Avoiding Preventable Boating Issues

Thursday, August 10, 2017

By Robert Yslas, Jr., MS, AUXPA1

At the most unpredictable moment, your leisure and fun-filled day in the water can turn into a life-threatening situation.  According to U.S. Coast Guard boating statistics, hundreds of lives are lost and thousands injured due to accidents that are 70% avoidable. Additionally, millions of dollars of property damage are caused by preventable water-way mishaps. Those misfortunes can have a different outcome when you, the boater, passenger, or concerned individual takes a few moments to first consider boating safety.

As a boat owner or passenger request a free Vessel Safety Check at http://wow.uscgaux.info/content.php?unit=V-DEPT&category=i-want-a-vsc.



Figure 1 USCG Auxiliarist assisting a boater with a vessel safety check

The U.S. Coast Guard Auxiliary and U.S. Power Squadron work together to provide certified vessel examiners who, for no charge, will conduct a safety check of your vessel, to include all types of personal watercraft. Our main goal is to help provide a safe boating experience for you, your passengers, and the public by providing on the spot education. This is also your opportunity to ask questions about boating safety and what equipment you should have on board in the event of an emergency. Our vessel examiners are more than happy to assist you.


We will ask if you have taken or need to take a boating safety course during a vessel safety check. The Coast Guard Auxiliary offers a 4-8 week Boating Skills and Seamanship course offered to the public for a minimal fee.

Figure 2 Check online for a boating safety course near you offered by the USCG Auxiliary

Some flotillas offer this course in the fall or spring since the summer is typically focused on enjoying family

boating. This course is a comprehensive experience designed for the novice and experienced boater who is interested in furthering their knowledge about boating and all its nuances. The course provides information on child safety, life jackets, survival skills, boat handing and consideration for the type of boat desired.


Tragically, many lives have been lost because the individual did not wear a life jacket. Life jackets are designed to help keep your head out of the water, with some having the ability to turn the wearer face-up to maintain breathing.  The Coast Guard requires that each boat should have an approved life jacket for each person onboard.  Additionally, boats 16 feet and over should have a Type IV throwable device. Verify what type of life jacket you want and need for your water-related activities and then insist that your passengers to know and use life jackets when onboard your vessel or watercraft.  Please ask questions about child-sized life jackets and know your state regulations regarding their usage when you’re out on the water.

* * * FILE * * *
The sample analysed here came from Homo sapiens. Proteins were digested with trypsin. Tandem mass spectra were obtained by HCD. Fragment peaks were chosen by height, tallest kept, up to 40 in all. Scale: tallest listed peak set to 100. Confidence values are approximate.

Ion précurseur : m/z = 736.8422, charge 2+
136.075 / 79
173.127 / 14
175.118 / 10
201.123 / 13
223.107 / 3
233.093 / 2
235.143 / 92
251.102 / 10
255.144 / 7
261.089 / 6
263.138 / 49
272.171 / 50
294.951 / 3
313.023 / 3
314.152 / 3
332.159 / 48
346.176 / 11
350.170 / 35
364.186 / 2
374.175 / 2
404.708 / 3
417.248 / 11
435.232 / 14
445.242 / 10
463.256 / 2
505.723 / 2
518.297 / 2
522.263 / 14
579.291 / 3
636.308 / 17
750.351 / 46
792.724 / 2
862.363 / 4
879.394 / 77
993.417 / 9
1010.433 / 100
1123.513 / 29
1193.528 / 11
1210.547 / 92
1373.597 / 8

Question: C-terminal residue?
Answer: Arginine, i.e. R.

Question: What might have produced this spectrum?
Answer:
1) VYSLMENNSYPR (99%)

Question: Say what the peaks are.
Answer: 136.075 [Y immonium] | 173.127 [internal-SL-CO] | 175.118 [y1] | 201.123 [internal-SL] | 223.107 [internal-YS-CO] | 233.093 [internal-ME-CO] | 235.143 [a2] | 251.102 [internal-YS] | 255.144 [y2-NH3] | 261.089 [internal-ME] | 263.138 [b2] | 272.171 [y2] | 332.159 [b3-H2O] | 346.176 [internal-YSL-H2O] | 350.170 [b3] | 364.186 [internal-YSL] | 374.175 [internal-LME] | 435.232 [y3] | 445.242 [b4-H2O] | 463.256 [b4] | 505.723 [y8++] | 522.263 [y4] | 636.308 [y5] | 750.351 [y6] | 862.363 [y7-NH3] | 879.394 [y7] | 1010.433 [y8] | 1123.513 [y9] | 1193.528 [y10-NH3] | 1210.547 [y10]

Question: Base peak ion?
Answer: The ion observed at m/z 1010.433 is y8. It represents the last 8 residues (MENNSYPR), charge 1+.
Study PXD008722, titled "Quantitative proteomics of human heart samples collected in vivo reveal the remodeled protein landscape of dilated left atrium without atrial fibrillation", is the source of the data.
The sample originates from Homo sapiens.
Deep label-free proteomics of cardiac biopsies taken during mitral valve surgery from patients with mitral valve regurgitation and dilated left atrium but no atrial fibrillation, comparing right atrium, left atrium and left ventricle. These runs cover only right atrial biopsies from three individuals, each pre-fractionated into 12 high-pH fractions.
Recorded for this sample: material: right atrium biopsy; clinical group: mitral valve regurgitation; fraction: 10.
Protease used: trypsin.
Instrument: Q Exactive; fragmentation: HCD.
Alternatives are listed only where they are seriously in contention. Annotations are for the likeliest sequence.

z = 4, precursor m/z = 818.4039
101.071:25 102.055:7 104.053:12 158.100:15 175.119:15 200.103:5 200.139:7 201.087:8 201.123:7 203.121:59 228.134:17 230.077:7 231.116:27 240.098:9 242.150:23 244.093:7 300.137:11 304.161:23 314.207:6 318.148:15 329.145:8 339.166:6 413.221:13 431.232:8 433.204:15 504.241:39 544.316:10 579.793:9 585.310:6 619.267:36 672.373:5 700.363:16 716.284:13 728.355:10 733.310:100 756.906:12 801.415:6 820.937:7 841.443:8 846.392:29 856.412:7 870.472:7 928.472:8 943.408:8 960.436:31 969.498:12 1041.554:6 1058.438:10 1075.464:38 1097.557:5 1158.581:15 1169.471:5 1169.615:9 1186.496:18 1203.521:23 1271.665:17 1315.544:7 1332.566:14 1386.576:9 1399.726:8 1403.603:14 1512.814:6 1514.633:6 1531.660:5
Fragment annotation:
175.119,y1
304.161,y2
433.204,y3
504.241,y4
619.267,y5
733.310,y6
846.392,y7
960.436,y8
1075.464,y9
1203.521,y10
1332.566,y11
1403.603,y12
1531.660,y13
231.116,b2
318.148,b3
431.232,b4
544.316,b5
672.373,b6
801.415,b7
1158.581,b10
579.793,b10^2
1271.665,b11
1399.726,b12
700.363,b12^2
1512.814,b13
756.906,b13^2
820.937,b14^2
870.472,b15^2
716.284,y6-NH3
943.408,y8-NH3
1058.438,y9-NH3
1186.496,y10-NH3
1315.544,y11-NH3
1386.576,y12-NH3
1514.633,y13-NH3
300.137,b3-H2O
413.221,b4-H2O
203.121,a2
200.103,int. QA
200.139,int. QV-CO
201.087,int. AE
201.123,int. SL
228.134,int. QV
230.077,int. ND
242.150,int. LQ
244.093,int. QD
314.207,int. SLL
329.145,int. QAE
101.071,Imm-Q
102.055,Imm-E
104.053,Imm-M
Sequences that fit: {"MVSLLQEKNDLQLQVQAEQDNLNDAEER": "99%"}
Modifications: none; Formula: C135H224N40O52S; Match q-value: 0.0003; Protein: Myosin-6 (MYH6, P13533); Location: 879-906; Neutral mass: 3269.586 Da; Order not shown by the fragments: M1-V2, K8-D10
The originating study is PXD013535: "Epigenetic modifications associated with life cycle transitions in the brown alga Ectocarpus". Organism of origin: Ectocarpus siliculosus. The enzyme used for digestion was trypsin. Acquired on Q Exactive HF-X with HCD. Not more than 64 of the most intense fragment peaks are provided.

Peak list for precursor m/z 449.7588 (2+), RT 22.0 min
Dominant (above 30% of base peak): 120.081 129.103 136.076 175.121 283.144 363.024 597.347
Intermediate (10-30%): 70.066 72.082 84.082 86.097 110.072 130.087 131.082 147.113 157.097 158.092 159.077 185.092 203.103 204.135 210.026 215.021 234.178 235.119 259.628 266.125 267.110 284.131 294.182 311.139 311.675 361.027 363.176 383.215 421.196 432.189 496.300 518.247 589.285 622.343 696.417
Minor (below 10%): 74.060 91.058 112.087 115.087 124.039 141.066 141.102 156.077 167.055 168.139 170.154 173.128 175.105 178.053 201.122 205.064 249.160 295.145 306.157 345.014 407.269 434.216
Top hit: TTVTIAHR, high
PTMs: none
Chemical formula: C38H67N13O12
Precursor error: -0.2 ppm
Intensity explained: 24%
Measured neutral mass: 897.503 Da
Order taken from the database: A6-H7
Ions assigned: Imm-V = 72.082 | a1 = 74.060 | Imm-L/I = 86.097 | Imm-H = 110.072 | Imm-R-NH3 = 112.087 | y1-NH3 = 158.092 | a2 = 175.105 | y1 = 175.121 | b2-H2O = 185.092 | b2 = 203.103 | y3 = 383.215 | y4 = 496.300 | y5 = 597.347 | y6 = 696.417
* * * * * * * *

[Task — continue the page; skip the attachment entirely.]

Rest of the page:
Finally, I encourage you to file a float plan. Only file a float plan with your family or friends if you want to be found after a boating emergency. Do you want to be found after a three hour cruise that has gone bad? Consider that when you’re planning a boating trip that you have a lot of things to do prior to setting sail. What happens if you have an emergency out on the water and your radio fails? Without a float plan, your friends and family have no idea where you are nor even if you are on the water but late on return. Providing someone with a brief outline of where you are going, planned stops, and arrival and departure times can help with initiating a coordinated rescue if the need arises. While formal forms are available, simply writing out your planned activities and route is enough to help if you find yourself in trouble and out of contact.  Remember: boating safety is your responsibility and taking time to learn about how to be safe out in the water can mean the difference between having a great time and enduring the stress of an emergency at sea.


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